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|Title:||Dielectrophoretic field-flow fractionation system for detection of aquatic toxicants|
Chulabhorn Research Institute
University of Texas MD Anderson Cancer Center
|Citation:||Analytical Chemistry. Vol.80, No.20 (2008), 7727-7734|
|Abstract:||Dielectrophoretic field-flow fractionation (dFFF) was applied as a contact-free way to sense changes in the plasma membrane capacitances and conductivities of cultured human HL-60 cells in response to toxicant exposure. A micropatterned electrode imposed electric forces on cells in suspension in a parabolic flow profile as they moved through a thin chamber. Relative changes in the dFFF peak elution time, reflecting changes in cell membrane area and ion permeability, were measured as indices of response during the first 150 min of exposure to eight toxicants having different single or mixed modes of action (acrylonitrile, actinomycin D, carbon tetrachloride, endosulfan, N-nitroso-N-methylurea (NMU), paraquat dichloride, puromycin, and styrene oxide). The dFFF method was compared with the cell viability assay for all toxicants and with the mitochondrial potentiometric dye assay or DNA alkaline comet assay according to the mode of action of the specific agents. Except for low doses of nucleic acid-targeting agents (actinomycin D and NMU), the dFFF method detected all toxicants more sensitively than other assays, in some cases up to 105times more sensitively than the viability approach. The results suggest the dFFF method merits additional study for possible applicability in toxicology. © 2008 American Chemical Society.|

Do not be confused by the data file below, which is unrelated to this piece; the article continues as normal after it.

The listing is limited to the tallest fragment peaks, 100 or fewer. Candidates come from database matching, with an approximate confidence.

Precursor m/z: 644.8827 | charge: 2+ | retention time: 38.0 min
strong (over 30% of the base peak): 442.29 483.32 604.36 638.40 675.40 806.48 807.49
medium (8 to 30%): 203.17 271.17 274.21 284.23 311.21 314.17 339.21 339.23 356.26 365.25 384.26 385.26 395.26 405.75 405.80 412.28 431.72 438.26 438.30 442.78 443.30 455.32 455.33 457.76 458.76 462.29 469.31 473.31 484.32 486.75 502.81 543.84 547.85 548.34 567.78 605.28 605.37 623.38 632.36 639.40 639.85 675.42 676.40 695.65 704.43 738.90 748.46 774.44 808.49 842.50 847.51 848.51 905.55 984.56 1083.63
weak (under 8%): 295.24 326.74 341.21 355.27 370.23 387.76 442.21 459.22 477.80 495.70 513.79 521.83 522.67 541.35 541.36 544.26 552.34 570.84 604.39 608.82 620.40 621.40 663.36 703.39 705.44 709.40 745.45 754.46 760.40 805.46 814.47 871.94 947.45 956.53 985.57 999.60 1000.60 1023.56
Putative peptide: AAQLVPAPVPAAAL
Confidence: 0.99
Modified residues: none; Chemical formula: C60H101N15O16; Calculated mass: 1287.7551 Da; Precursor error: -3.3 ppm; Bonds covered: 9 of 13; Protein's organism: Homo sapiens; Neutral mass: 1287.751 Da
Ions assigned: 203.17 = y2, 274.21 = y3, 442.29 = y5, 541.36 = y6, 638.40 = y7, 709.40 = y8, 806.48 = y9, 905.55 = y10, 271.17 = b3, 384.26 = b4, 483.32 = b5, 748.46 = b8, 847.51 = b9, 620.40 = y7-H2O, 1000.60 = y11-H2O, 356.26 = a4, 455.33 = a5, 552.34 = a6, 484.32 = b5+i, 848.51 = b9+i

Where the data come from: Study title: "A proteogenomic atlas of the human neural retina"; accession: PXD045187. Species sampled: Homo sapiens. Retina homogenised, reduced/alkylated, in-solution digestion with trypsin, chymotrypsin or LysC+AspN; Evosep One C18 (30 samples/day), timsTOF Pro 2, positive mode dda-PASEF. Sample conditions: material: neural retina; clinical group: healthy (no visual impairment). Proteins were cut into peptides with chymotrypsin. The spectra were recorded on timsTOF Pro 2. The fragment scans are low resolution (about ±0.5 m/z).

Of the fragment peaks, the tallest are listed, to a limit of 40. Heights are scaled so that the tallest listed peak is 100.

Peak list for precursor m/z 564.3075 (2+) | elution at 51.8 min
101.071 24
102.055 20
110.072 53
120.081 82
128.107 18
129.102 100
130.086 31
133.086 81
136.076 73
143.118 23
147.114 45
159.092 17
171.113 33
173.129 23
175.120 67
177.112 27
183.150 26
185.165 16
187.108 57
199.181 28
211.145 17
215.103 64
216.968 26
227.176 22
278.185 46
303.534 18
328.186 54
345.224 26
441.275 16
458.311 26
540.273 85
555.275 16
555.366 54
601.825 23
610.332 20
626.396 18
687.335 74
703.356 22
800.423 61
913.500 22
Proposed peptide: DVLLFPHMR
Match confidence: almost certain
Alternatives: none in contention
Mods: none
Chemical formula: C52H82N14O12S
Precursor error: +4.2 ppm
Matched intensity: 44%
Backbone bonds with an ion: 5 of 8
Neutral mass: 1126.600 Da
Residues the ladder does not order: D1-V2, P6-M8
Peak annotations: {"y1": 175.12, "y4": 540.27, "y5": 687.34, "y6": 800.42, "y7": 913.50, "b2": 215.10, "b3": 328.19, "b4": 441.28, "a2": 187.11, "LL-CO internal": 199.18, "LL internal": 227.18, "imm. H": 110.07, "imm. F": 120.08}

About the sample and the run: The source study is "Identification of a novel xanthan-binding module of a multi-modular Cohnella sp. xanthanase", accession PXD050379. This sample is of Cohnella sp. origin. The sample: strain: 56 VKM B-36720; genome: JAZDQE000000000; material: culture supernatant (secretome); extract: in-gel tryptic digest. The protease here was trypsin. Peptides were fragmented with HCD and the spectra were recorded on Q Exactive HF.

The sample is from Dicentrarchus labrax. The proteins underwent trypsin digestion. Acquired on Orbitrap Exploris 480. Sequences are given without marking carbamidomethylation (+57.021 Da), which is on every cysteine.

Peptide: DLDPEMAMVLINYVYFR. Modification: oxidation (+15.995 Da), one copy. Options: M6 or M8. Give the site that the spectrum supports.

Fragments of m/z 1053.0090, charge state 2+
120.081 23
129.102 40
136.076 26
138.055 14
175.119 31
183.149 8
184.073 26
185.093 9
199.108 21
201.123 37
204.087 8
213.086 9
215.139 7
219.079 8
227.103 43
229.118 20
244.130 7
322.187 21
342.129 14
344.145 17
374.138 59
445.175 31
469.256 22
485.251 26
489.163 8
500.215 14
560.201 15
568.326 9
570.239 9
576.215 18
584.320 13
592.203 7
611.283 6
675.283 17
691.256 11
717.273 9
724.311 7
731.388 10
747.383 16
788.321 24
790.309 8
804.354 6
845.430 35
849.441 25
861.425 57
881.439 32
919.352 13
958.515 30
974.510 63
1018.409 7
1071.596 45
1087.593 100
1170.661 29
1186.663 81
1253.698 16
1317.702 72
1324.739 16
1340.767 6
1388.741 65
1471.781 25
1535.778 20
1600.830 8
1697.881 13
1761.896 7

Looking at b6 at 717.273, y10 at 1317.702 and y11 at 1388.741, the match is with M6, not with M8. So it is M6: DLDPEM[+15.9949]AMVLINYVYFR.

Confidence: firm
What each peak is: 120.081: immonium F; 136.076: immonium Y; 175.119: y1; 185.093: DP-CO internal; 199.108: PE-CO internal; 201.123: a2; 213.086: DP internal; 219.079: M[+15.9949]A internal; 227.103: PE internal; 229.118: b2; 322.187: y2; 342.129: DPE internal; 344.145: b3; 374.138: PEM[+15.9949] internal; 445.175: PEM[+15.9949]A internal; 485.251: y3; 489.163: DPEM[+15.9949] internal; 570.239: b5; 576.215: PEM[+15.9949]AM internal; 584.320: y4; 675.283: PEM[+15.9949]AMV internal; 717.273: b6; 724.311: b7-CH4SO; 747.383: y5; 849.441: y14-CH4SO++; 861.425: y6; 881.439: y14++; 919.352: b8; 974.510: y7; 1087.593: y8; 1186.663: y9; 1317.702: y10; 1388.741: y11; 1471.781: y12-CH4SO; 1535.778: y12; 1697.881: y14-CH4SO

|Appears in Collections:||Scopus 2006-2010|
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